JW: What exactly is your problem with the legislation as it stands?

BM: The benchmark is so low that it criminalising parents who use a light smack. We’ve put examples of these cases to the Prime Minister. It has simply gone too far and that is why we support an amendment, which doesn’t go back to the original Section 59. We believe that it is a middle ground and a win-win situation in that it more clearly defines what is reasonable. It takes away the use of implements to avoid any doubt. It says there can be no evidence of bruising or welts—that’s an immediate indicator of whether it has gone too far and also says that it can’t be degrading or humiliating. If that father had repeatedly thrown his boy to the ground because he didn’t like the fact he wasn’t going on the rugby field, that would be degrading an humiliating. The problem is that is not what happened.

JW: Can you identify a single case in the last two years where the amended section 59 has been applied injudiciously?

BM: Yes. We have six cases in front of the Prime Minister at the moment that involve a simple open-handed slap on the leg, a couple on the bottom, a smack on the arm, pulling the blankets off a kid who won’t get up in the morning. Throwing a pair of jeans at a child to get them to hurry up in the morning.

We believe the law is being applied wrongly. One of the interesting issues about all this is that people have questioned the referendum question and said, “What is good parental correction?”

If you look at the new Section 59 you’ll actually see that one of the categories for when you can use reasonable force is “good care and parenting”. Okay. Now, they say, how do you define “good parental correction”, and yet within the law that they’ve passed they say you can use reasonable force when it is part of good care and parenting. Well, they need to define that. There is a red herring about the referendum question because they don’t like the answer it is coming to. But at the same time they’re willing to use the same type of wording within the law and say it is working.

JW: Do you think children, at some level, if you believe they’ll understand what you’re saying to them as we’re all humans, that if you can explain to them that what they’re doing is wrong and there is a consequence to it, and you don’t have to reinforce that with pain?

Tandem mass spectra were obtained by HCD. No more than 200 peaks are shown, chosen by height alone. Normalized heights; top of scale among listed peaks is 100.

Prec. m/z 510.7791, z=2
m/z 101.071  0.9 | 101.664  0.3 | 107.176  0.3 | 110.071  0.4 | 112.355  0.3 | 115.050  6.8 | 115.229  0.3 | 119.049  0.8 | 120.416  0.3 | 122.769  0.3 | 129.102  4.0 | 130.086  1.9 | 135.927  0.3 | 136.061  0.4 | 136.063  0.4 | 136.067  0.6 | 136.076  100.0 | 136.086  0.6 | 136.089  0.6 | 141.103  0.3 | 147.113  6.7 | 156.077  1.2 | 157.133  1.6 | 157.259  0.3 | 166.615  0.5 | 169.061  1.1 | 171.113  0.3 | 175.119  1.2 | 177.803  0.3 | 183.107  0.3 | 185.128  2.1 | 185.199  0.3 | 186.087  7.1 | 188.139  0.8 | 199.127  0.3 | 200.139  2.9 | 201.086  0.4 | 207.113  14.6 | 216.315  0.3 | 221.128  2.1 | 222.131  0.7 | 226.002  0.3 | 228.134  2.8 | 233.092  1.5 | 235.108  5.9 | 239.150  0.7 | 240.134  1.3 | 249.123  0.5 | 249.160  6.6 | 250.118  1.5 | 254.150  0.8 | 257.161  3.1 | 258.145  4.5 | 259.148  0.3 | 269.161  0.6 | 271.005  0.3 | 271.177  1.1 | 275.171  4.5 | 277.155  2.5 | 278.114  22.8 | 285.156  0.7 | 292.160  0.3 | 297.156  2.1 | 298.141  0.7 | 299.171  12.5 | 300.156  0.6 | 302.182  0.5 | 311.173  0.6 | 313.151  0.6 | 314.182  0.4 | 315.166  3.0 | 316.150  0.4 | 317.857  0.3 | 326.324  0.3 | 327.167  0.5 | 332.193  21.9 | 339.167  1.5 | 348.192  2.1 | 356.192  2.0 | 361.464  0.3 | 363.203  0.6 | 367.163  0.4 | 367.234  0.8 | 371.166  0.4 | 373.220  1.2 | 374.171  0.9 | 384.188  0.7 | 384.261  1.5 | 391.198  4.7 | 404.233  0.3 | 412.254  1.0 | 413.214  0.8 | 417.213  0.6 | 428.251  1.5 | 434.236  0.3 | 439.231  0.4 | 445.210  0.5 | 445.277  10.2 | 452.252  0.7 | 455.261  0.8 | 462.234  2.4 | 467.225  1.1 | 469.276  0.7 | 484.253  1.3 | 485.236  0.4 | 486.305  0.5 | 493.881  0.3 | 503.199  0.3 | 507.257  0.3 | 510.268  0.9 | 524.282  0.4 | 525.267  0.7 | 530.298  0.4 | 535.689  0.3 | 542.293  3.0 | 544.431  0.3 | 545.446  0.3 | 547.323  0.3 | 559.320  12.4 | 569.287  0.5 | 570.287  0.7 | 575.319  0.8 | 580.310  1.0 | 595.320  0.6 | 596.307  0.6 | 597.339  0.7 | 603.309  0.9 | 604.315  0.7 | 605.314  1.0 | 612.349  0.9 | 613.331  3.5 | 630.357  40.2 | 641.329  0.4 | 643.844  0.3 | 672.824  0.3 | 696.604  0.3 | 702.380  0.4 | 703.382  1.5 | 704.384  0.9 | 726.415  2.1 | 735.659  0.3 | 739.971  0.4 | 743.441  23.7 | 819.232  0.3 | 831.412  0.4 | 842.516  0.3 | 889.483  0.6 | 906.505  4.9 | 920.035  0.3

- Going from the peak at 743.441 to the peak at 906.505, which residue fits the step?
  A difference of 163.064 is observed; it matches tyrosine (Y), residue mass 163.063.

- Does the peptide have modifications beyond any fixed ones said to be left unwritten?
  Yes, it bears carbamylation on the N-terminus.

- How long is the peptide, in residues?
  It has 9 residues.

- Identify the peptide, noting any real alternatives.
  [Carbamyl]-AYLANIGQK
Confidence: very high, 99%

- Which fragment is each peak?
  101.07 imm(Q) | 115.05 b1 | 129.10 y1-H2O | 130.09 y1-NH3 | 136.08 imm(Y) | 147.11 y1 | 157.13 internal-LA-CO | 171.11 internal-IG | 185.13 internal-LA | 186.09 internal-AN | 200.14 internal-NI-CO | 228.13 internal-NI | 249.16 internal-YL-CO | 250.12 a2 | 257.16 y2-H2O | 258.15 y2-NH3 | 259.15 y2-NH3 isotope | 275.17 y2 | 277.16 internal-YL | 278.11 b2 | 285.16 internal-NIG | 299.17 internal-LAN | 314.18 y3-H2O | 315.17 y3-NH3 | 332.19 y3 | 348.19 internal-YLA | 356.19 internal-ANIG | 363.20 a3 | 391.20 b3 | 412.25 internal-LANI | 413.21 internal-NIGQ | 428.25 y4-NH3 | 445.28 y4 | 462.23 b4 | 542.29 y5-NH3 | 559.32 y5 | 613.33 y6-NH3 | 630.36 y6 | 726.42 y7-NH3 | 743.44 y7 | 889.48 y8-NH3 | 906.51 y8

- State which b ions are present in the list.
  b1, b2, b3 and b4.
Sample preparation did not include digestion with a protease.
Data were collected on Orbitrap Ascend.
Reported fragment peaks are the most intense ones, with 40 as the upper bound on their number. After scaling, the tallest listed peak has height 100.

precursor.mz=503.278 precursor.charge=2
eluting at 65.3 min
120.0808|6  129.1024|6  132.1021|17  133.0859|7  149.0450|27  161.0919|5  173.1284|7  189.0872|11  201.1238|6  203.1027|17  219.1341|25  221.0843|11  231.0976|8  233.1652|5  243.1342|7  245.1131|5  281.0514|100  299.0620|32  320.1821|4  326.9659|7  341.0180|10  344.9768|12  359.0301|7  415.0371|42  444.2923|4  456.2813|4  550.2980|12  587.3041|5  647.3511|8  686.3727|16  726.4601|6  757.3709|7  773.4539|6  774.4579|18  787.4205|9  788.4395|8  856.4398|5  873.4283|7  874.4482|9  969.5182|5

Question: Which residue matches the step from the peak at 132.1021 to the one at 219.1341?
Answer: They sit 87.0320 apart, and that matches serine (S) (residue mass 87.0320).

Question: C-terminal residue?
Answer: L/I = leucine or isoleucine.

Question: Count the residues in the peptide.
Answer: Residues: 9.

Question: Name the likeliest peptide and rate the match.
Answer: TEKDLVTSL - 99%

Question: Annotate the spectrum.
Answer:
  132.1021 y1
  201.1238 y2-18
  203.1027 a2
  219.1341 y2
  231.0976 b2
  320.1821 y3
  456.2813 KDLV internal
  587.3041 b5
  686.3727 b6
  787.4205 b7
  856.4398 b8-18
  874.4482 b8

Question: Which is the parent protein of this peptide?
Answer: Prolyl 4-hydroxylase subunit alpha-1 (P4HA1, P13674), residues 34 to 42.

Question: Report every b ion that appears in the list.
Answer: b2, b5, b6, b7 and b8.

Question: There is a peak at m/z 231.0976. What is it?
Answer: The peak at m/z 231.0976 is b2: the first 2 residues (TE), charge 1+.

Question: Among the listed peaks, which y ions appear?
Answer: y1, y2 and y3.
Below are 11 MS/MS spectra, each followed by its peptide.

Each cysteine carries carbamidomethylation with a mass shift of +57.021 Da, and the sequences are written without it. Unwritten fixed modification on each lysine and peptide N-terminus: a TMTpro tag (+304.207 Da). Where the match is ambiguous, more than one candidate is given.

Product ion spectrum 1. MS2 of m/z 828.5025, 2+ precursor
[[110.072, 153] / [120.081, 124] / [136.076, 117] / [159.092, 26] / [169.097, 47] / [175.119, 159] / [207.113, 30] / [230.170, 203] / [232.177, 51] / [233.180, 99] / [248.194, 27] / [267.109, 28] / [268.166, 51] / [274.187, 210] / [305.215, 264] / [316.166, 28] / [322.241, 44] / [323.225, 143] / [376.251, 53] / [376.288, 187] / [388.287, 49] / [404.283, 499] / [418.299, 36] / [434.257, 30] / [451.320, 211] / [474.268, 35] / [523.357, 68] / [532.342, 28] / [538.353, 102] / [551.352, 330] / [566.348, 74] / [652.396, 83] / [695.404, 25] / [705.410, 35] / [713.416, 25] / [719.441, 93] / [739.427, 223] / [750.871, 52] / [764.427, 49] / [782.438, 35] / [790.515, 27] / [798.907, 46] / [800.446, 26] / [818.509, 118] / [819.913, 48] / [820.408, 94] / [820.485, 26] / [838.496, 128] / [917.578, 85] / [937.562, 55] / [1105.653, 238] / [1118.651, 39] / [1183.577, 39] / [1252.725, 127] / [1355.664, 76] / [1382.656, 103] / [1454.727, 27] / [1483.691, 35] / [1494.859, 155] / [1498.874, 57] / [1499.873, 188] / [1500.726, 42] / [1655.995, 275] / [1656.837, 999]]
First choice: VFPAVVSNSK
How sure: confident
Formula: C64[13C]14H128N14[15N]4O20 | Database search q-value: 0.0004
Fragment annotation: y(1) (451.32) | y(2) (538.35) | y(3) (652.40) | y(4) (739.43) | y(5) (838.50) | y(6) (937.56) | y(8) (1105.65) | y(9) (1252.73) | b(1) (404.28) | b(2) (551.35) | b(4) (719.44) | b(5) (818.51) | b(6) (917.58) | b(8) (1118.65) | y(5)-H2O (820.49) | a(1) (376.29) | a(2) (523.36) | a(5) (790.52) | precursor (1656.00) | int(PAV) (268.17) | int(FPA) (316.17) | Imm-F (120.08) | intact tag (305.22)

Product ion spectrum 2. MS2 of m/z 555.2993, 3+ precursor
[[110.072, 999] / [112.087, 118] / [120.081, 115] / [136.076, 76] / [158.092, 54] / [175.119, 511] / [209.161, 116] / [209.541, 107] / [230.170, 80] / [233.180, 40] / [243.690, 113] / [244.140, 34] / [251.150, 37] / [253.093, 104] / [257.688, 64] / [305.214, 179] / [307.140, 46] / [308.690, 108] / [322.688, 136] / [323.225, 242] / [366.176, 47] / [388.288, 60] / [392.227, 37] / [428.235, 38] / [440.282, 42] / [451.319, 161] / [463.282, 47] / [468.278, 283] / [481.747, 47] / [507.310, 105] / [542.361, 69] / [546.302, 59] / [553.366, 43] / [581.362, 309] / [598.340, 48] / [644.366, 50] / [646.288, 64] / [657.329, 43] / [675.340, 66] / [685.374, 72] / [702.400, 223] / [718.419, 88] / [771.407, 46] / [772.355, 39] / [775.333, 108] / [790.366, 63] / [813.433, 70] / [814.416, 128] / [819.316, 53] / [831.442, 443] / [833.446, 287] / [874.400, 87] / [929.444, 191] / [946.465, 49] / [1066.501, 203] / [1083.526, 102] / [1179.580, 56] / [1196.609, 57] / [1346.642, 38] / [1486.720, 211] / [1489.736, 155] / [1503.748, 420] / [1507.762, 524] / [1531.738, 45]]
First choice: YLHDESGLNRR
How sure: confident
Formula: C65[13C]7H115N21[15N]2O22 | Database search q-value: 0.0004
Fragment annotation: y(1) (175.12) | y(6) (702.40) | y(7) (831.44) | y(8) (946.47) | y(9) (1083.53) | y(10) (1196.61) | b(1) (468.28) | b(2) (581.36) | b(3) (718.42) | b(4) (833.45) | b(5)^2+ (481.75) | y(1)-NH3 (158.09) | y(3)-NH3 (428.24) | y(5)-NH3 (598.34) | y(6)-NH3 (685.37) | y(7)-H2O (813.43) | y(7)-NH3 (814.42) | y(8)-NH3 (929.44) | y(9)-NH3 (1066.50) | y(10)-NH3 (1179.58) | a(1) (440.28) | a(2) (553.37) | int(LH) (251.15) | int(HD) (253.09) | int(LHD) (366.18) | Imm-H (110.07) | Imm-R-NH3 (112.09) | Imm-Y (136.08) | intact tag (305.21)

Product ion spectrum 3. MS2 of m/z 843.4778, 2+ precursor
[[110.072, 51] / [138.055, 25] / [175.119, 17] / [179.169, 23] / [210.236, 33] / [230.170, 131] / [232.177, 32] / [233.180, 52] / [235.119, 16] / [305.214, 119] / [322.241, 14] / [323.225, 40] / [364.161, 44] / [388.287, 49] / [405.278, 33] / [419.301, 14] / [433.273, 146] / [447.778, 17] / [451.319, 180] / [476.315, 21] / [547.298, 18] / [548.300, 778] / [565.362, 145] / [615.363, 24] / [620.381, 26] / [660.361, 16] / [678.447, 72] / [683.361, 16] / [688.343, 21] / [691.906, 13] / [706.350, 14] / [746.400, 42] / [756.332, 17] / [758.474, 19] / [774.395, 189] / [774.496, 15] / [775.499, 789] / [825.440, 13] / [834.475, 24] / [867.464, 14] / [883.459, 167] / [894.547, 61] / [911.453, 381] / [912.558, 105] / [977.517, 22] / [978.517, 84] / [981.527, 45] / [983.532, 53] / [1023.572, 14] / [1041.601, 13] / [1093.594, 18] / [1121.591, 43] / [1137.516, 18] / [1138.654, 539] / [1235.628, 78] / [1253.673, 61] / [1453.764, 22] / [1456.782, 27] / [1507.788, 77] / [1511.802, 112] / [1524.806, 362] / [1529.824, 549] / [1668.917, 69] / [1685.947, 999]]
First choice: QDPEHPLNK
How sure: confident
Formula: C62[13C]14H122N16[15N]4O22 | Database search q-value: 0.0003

BM: That’s why, as the kids get older you’re probably not going to be smacking. As the research shows, the meta analysis is that the most effective time you will probably have to use it, and it’s at its most effective, is between two and six. After that kids can reason. You can explain to a child. But I tell you what, when you see that kid doing an upside down ant impersonation on the floor of the super market that is not a time to sit down and have a reasoned debate. Kids just don’t want to reason. If you’ve dealt with a tired child at about 5:30 at night, and most parents will know what I’m talking about when I talk about the ‘witching hour’—around tea time, late in the day, kids are scratchy. Sometimes reasoning just doesn’t work. This is the reality of parenting.

JW: You didn’t think that when the teacher applied the strap or when your parents applied the wooden spoon they were doing wrong by you?

BM: No. No. That’s just it. I think some people would say I got it and it was highly traumatic. My argument would be it wasn’t the technique that was the problem; it was the way it was applied. I’ve been a social worker in South Auckland for 12 years and I spent far more time dealing with kids who had been told by their parents they were absolute nothings and they were going to amount to nothing and just were useless. The harm the spoken word can do is just as damaging. It goes back to not necessarily the technique, but the way it is used. I think parents are rotten when they leave their kids in the car on time out when they’re up in the casino gambling away all the money. 

So back to me, I’m weighing up the alternatives and thinking this one through. Anyone got anything else they’d like to add to this lengthy post?